Sculpting - ***
These figures are smaller than the classics line, coming in at around 6".

The detailing is appropriate for the cartoon style, without a lot of texture or fine detail, but a good match to the source material.

On the Classic version, I complained that the top of his 'gloves' were merely painted, and not sculpted. I heard from a number of folks that it was just a fur color change, so they didn't need to be sculpted. My response back was that in that case, they didn't need to be sculpted but they did need to be irregular - having a straight line did not make them look like a fur color change.

On this version, they did BOTH. The edge of the lighter fur on the hands is sculpted AND it's irregular. Some folks might not like the sculpted edge because it stands out so much, and I can understand that, but it's done here to allow the entire left hand to pop off. That way the gold glove can fit over the arm, with less risk to the wrist peg.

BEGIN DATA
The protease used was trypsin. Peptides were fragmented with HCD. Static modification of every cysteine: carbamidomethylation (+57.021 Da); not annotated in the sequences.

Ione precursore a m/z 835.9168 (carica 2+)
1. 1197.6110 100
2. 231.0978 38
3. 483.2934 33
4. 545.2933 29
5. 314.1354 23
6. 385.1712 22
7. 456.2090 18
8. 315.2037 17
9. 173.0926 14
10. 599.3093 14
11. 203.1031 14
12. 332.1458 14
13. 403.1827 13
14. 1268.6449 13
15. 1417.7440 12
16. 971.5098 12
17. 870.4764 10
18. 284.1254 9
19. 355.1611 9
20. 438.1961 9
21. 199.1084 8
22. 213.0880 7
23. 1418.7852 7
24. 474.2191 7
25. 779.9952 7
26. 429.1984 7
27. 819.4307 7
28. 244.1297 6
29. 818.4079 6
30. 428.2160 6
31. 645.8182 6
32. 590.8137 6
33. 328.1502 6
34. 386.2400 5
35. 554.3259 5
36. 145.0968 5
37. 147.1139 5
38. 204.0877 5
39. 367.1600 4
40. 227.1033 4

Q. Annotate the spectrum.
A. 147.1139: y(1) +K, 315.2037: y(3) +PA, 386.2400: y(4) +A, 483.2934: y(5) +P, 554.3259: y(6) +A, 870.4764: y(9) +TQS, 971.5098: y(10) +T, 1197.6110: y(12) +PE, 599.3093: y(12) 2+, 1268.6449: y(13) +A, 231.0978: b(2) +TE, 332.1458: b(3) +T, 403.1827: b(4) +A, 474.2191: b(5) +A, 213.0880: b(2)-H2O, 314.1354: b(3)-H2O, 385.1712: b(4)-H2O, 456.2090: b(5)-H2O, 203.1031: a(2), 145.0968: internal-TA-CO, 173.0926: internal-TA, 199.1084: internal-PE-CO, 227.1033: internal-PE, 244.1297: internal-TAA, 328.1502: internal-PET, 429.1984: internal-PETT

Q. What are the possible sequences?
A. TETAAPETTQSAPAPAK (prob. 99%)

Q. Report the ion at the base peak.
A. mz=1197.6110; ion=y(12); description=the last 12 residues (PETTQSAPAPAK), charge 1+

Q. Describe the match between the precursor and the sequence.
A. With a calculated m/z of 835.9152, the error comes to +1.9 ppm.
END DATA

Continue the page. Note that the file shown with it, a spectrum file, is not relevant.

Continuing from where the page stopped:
I'm not as big of a fan of the splayed fingers on the glove with this modern version. I preferred the claw hand we saw with the original figure, as it works better with a wider range of poses.

The right hand is sculpted to properly hold the weapons, and the figure stands terrific on his own in just about any pose.

Paint - **
Here's where the modern figures take a hit, same as the classics.

The paint quality itself is good, and there's plenty of color. The work matches up with the show pretty well, although some of the colors seem a little off to me. Being color blind though, I might not be the best judge of that.

The work on the face is unusual - it's clean, it's fairly neat, but somehow it makes the face details look soft, rather than sharp.